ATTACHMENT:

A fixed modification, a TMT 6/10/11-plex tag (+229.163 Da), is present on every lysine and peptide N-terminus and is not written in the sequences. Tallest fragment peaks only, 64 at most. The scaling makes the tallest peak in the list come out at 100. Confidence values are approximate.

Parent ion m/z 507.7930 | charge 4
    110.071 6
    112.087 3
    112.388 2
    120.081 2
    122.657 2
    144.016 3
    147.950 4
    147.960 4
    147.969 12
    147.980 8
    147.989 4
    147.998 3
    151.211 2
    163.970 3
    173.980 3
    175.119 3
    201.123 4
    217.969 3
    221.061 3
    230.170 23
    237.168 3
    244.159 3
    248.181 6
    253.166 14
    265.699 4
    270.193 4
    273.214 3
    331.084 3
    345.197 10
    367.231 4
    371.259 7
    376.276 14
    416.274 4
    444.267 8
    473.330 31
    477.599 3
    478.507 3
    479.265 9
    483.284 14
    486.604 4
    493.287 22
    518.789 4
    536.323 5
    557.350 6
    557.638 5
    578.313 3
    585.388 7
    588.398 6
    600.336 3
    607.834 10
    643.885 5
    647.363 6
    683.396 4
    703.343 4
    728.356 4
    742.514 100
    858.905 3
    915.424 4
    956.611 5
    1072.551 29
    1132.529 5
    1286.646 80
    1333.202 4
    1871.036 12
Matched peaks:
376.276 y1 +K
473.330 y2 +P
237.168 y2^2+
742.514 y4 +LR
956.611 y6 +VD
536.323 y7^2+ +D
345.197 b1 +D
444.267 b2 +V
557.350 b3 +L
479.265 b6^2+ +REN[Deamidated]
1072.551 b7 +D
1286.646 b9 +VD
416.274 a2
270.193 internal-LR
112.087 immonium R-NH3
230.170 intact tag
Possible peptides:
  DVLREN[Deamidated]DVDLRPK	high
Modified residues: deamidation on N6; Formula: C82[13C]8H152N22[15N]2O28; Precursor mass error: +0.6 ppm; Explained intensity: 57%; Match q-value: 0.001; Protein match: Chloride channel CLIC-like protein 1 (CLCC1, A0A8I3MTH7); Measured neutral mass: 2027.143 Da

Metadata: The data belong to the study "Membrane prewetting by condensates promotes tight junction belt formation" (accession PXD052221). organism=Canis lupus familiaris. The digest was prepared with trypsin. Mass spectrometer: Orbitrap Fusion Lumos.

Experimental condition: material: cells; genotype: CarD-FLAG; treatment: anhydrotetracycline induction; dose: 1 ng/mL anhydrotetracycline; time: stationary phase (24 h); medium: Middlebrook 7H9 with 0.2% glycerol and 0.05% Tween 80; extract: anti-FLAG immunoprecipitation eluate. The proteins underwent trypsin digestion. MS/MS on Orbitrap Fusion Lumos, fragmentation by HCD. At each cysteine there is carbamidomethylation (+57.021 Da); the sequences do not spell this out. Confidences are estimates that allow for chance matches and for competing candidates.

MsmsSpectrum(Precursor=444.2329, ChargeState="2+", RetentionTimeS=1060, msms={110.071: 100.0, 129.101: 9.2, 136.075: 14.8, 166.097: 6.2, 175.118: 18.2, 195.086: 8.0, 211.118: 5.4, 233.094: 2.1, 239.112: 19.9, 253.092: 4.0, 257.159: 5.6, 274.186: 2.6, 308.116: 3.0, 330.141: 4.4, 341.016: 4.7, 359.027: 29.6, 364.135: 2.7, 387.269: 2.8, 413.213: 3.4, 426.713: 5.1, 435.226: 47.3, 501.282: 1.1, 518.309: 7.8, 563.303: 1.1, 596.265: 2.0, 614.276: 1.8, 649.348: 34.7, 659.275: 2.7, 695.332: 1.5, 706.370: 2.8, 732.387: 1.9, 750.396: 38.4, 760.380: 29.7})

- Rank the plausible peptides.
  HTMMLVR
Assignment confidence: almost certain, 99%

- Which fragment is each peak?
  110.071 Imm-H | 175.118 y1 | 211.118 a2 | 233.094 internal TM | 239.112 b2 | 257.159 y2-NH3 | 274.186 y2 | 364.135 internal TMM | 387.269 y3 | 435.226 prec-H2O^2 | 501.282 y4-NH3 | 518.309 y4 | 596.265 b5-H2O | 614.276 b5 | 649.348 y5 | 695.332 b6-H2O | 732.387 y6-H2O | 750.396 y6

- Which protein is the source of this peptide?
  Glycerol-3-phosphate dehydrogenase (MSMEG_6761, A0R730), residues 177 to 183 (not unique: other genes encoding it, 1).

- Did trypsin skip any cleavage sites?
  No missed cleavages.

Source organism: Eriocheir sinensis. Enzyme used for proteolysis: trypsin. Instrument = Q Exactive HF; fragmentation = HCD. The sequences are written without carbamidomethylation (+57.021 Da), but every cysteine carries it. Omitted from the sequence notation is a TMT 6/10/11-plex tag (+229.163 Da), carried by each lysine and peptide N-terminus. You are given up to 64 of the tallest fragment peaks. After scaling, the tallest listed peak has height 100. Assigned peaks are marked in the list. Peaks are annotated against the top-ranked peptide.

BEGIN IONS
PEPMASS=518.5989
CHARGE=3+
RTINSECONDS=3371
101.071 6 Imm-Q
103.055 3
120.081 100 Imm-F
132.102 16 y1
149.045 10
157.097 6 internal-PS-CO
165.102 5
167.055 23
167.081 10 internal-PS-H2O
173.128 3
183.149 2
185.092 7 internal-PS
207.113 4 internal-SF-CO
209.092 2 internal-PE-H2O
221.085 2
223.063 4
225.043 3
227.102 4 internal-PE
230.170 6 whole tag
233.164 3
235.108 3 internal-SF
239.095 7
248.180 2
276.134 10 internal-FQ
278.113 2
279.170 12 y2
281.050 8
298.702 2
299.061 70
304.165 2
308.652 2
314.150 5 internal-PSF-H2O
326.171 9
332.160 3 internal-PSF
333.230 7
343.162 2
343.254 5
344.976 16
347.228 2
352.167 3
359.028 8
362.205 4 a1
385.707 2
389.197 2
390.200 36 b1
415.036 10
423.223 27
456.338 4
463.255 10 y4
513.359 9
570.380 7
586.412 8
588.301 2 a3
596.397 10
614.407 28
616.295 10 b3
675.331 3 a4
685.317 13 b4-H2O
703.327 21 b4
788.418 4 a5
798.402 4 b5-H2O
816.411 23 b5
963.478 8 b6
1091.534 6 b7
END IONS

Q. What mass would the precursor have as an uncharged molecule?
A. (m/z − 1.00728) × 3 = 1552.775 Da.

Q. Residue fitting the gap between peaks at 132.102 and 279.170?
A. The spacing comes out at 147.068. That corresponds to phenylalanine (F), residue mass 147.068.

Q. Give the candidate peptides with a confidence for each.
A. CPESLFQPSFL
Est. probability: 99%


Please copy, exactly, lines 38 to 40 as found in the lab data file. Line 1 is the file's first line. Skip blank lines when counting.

    477.599 3
    478.507 3
    479.265 9